Evaluating the Critical Role of Modern Bioenergy in the Transition to Low Carbon Development in Africa
Jumare, Ismail Abubakar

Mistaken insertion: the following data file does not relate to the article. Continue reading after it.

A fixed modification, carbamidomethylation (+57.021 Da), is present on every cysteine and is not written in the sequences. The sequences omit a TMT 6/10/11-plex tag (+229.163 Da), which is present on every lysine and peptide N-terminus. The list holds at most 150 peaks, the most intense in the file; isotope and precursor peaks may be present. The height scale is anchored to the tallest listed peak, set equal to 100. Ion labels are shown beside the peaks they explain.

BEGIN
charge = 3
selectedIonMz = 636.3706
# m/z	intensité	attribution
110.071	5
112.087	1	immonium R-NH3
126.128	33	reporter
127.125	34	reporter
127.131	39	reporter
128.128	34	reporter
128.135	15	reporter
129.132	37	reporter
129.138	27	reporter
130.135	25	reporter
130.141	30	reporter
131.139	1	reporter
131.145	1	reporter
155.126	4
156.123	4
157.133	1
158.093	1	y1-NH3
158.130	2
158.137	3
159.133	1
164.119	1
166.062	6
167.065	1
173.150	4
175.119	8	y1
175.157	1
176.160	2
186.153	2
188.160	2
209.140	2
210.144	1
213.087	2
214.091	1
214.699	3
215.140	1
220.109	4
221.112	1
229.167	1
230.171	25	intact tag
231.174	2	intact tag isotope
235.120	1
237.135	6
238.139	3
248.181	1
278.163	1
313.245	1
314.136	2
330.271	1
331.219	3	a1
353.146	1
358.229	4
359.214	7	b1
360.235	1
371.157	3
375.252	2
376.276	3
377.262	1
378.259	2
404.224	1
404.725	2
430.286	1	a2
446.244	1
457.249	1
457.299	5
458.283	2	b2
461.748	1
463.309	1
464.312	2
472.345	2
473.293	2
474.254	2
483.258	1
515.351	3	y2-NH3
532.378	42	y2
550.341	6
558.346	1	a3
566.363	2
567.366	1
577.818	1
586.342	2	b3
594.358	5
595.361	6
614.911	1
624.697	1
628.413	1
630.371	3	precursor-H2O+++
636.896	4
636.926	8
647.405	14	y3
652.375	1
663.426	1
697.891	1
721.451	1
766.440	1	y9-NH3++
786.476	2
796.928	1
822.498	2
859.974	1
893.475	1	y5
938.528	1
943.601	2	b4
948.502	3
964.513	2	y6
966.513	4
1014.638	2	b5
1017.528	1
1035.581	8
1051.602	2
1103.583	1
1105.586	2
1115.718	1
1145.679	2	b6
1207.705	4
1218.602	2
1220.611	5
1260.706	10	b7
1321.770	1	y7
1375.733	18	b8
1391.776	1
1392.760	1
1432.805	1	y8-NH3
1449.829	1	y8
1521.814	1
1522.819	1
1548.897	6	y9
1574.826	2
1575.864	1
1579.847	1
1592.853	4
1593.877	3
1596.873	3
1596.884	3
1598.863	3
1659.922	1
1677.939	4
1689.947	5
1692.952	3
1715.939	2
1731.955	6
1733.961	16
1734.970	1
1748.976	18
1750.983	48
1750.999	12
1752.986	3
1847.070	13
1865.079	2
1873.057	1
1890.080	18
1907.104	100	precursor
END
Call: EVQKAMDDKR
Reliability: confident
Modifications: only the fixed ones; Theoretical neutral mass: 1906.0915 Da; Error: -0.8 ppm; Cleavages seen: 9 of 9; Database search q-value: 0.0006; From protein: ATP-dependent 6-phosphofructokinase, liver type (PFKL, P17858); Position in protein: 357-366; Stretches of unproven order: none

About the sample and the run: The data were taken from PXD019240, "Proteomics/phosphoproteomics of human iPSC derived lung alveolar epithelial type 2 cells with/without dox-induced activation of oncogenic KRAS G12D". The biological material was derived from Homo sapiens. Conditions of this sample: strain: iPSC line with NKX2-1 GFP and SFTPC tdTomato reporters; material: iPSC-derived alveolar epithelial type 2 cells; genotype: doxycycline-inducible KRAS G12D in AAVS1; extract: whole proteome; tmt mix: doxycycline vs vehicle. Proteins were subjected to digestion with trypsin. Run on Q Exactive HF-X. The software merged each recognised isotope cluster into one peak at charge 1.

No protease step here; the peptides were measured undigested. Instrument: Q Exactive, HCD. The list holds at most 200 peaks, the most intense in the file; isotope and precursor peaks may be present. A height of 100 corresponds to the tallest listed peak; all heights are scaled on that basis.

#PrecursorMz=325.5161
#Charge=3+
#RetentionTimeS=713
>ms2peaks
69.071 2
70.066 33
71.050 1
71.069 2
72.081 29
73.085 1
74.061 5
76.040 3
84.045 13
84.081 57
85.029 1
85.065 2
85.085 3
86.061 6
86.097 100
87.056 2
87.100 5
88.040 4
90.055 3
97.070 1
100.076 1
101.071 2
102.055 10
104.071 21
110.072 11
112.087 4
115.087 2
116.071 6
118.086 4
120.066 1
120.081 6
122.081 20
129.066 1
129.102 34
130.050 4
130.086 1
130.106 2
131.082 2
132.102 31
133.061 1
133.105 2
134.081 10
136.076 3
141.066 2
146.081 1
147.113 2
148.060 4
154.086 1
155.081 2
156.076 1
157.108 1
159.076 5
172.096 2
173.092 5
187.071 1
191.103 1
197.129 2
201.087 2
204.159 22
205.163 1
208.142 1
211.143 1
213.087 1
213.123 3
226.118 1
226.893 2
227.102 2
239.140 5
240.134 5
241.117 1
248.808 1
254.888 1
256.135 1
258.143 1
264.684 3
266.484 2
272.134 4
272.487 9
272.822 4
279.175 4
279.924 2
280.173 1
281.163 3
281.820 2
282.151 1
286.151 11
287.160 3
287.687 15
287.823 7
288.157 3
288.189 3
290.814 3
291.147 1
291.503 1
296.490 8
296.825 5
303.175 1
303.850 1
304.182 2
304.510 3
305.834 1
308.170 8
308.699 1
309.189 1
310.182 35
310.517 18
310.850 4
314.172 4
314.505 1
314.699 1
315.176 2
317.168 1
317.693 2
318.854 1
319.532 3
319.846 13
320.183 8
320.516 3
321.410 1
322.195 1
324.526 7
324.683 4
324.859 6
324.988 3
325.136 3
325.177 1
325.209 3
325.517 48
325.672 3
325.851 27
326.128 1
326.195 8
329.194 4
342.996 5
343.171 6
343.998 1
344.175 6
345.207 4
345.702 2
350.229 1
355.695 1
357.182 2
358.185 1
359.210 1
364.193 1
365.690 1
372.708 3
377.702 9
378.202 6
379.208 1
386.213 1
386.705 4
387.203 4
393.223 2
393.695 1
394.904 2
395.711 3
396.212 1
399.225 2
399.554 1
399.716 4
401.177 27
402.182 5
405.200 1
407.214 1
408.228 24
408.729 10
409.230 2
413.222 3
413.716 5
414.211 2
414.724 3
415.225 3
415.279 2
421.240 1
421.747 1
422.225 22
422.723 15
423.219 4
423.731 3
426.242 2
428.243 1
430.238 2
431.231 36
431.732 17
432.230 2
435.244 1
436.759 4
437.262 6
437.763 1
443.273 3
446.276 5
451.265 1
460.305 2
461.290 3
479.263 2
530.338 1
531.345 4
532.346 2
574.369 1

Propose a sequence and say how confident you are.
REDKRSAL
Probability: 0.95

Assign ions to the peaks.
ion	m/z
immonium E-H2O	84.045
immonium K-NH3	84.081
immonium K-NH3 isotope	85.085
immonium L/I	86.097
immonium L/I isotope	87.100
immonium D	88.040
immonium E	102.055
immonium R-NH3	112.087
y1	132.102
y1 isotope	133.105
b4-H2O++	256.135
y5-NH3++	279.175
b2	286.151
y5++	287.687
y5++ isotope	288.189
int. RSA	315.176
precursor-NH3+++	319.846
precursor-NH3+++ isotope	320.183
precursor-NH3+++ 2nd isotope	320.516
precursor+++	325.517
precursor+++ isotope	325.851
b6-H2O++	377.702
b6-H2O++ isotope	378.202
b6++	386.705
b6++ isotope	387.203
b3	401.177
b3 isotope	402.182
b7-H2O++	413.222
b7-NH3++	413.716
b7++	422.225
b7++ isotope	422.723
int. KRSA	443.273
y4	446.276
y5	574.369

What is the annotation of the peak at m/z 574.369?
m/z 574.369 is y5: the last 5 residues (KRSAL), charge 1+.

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Clean and improved energy access is of paramount importance to the African continent and the globe at large due to persistent increase in energy demand and the challenge of climate change. This paper is aimed at evaluating the critical role of modern bioenergy in the transition to low carbon development in Africa. This was done by focusing on the three fundamental energy end uses -i.e. power, transport fuel and heat- to see the status quo on the continent and then explore chances of scaling up the energy supply through full and efficient utilization of the biomass potentials for modern bioenergy, while at the same time lowering fossil fuel consumption for environmental and climate benefits. The results obtained with regards to 2014 power assessment showed that for a 50% reduction of fossil fuel uptake and replacement with 90% of the explored total biomass resources for bio-power will ensure electricity increase by 79.9% with a huge emission savings of 171MT; while with regards to 2030 power projection scenario showed an electricity increase by 43.46% with an emission savings of 194MT based on 25% reduction of fossil fuels and replacement with 90% of total biomass resource. With regards to transport fuel, 2013 base case analysis revealed that reduction of fossil based oils by 50% and a replacement with 90% of the total biomass resource for biofuels will ensure a transport fuel energy increase by 64.16% with a huge emission savings of 155MT; whereas on a 2030 projection scenario ensures transport fuel energy increase by 73.65% with a huge emission savings of 139MT. Lastly was the heating assessment which clearly showed that for industrial process heat assessment of 2011, lowering fossil fuel uptake by 50% and a replacement with 80% of the total biomass resource for bio-heat ensures a process heat increase by 224.16% with a huge emission savings of 55MT; whereas 2030 projection scenario ensures a process heat increase by 234.34% with a huge emission savings of 65MT. Hence, this is a clear indication that Africa as a continent is blessed with huge un-utilized Biomass resource of which when policies are set in place for their full utilization in a sustainable way as proposed, will assist tremendously in addressing the energy deficit of the continent.